Weleda – in harmony with nature and the human being, since 1921
Which fits with what I knew of the company already (having been using their stuff, or having it used on me, for my entire life). Adding to the ethical list: sustainably-produced ingredients, fair trade, solid ethics. See their website statement on animal testing on the USA site:
We do not test our ingredients or skincare products on animals. It is unnecessary for us to do so, as the plant materials that makeup our pure formulations have been used internally and externally for countless centuries. Long before animal-testing was introduced, all “testing” was done on humans, establishing a system of trial and error. Thus, many materials were established as safe and effective. As a result, Weleda’s use of raw materials has a long history of safe usage. We ensure that our biodynamically grown ingredients and those provided by our partners have not been tested on animals.
And from the UK site:
And because we believe unwaveringly in cultivating beauty for all creatures, we don’t test our skin care products or their ingredients on animals and neither do our suppliers. Period. No asterisk, no small print.
For a list of products suitable for vegans, vegetarians, those on a gluten-free diet and diabetics – click here >
OK. All fine and clear. Though in British English, we tend to use “full stop” not “period.” Minor translation / usage quibble; otherwise all is pretty clear, right? But then here’s something I found recently, that doesn’t make much sense to me:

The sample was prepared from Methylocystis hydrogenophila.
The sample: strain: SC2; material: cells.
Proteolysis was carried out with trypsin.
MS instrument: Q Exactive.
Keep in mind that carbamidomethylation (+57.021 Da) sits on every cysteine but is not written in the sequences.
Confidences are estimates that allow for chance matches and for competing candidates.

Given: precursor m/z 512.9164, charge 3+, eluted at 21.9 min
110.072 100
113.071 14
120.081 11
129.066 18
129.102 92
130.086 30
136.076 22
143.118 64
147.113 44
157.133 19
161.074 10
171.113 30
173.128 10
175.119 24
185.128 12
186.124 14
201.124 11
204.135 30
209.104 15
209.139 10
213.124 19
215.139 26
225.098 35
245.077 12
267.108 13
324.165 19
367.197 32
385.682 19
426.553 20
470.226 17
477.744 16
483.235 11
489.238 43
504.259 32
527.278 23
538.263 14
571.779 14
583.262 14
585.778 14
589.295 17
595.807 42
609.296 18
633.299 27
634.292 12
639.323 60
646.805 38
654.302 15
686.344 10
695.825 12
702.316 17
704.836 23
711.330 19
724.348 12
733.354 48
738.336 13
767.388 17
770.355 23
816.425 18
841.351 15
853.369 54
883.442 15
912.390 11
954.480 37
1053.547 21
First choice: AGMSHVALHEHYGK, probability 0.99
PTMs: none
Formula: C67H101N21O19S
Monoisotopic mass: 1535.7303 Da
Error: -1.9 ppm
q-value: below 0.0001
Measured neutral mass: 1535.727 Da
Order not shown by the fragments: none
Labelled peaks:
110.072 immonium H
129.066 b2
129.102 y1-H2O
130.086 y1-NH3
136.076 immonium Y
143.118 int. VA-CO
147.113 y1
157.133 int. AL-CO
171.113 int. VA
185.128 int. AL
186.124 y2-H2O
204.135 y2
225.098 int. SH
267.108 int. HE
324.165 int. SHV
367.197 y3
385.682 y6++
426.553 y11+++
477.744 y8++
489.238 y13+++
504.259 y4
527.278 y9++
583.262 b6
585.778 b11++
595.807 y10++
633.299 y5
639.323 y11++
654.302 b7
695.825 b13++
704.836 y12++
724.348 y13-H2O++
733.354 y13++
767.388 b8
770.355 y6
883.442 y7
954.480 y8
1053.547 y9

For some entries (ex. Australia), there’s a full website, which may link to stores selling Weleda products (real-life shops, online etailers, and indeed a Weleda online store. For others, there’s just some contact information for a distributor. And some points between the two. In this case, we’re just looking at a distributor.
Now, it looks to me like Weleda does not in fact have a China office (like they do for other countries), but deal with a distributor. An odd sort of distribuor at that, and with information that doesn’t match up.
Hunch: de jure there’s a move towards being there, but de facto Weleda are not yet on the Chinese market. Possibly available c/o their Hong Kong distributor. Who, please note, ARE NOT CHINA for legislative and product-control purposes such as what we’re dealing with here. So possibly the same situation as The Body Shop: they don’t have a China distributor (precisely for that possible-animal-testing reason), but a long-standing relationship c/o TBS HK.
Weleda’s Hong Kong distributor:
905 Harbour Centre, Tower 2
8 Hok Cheung Street, Hunghom, Kowloon
Hong Kong SAR
Fax: +852 2355 6103
Tel: +852 2774 8300
I’ve contacted them:
I have a couple of questions for you about Weleda, whom you distribute.